Perfecting past techniques at the lead smelter

Glencore’s Mount Isa Mines Lead Smelter is revisiting a past technique in the blast furnace to help reduce downtime and maximise production capability.

The purpose of the Lead Smelter blast furnace at Mount Isa Mines is to reduce lead oxide into molten lead metal, and to form a low melting point slag (waste) that removes zinc and iron from the lead.

In the 1960s, Mount Isa and Port Pirie lead smelters jointly developed a water-cooled lead spout, made from cast iron, to transport molten lead metal within their blast furnace operations.

Molten lead reaches temperatures between 1,100 and 1,200 degrees Celsius and passes over the lead spout at a rate of around 33 tonnes per hour. These intense conditions make cooling and durability crucial factors in the success of a lead spout.

The jointly developed lead spout worked well for both operations, until the early 1990s when Mount Isa Mines modified the front of their lead smelter blast furnace and increased the size of the forehearth, rendering the existing spout ineffective.

The Block and Tile spout requires replacement every few weeks due to wear.

A new precast, refractory lined steel spout known as the block and tile was trialed and eventually adopted as the replacement solution.

Lead Smelter Operations Superintendent, Bill Scotney, says while it did the job, the block and tile arrangement wore quickly and needed frequent replacement.

“We were shutting down the blast furnace every four or five weeks for around 20 hours just to replace the block and tile spout, impacting production,” Bill says.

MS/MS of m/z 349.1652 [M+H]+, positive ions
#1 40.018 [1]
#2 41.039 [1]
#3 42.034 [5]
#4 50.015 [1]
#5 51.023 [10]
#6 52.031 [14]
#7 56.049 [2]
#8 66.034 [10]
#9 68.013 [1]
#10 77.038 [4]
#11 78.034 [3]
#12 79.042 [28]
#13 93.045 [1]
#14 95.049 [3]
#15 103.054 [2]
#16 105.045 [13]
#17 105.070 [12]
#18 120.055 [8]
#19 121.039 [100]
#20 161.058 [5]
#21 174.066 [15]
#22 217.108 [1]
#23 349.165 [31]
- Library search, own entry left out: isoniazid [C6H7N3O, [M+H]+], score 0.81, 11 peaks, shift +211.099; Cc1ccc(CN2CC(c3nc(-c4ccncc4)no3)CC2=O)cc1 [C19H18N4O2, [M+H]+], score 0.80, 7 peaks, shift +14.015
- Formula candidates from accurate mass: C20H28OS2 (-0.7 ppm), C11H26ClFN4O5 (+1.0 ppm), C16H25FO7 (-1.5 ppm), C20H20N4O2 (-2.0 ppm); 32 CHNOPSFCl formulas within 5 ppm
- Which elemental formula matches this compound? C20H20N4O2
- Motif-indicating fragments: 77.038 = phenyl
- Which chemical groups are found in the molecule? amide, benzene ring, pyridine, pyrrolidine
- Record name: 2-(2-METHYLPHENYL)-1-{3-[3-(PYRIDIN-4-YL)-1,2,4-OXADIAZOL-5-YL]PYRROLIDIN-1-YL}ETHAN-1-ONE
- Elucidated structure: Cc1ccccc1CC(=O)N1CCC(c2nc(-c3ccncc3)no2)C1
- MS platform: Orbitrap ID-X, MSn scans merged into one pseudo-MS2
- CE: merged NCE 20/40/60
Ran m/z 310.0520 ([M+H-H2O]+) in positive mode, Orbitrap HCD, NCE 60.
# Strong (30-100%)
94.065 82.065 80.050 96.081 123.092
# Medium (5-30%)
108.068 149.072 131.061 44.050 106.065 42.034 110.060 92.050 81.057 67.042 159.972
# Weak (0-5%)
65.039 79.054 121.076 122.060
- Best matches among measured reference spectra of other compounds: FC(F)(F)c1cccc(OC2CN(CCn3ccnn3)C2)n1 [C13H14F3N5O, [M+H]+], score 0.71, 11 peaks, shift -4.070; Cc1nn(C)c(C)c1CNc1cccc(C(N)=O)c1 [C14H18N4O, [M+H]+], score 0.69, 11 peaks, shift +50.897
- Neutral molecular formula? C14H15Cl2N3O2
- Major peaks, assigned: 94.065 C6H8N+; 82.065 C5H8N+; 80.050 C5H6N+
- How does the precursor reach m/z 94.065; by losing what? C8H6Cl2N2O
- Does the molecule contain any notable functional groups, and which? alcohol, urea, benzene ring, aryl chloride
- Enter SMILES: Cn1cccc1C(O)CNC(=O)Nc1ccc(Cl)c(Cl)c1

“Because of this, we trialed a new water cooled lead spout design between 2014 and 2015 with varied success and eventually returned to the block and tile method.”

Determined that it was an issue they could resolve, the Lead Smelter team decided to revisit the water-cooled lead spout again last year.

“We believe that the primary failure in 2014 and 2015 was due to insufficient cooling of the lead spout, which we’ve now been able to fix,” Bill says.

A new water cooled lead spout prior to installation.
Water is pumped from designated pumps through the lead spout to ensure optimal cooling.

Lead Smelter Senior Project Coordinator, Peter McKellar, was heavily involved in the project trials and in training the operators to ensure its safe and correct operation.

“The project team did a lot of computer modelling to ensure the effectiveness of the solution and to ensure the safety of the operators in the area,” says Peter.

“Not only are the operators finding the new lead spout design much easier to maintain, but we are currently running even better than our modelling specifications.”

“We implemented the new design this year and we’ve successfully maintained the spout at an acceptable temperature.”

“This bodes well for a long-term solution that should see plant availability increased substantially,” Peter says.

Molten lead bullion passes over the water cooled lead spout in the blast furnace.
The end product − lead bullion.

With a new cooling arrangement in place, the success of the spout design should allow the blast furnace to push out shutdowns to once every six months − at which time the forehearth will have reached its useful life and require replacement.

General Manager Smelting and Refining, Adrian Herbert, praised the various functional areas on working together to achieve better operating conditions.

“Continuous improvement initiatives such as this one require input and commitment from a broad cross-section of functions, including engineering, maintenance, operations and safety,” says Adrian.

“The redesigned water cooled lead spout solution is proving very effective and we are already seeing the benefits on plant availability and lead bullion production.”

“This is just one of many improvement projects we have been working on across the entire Queensland Metals Smelting and Refining department,” Adrian says.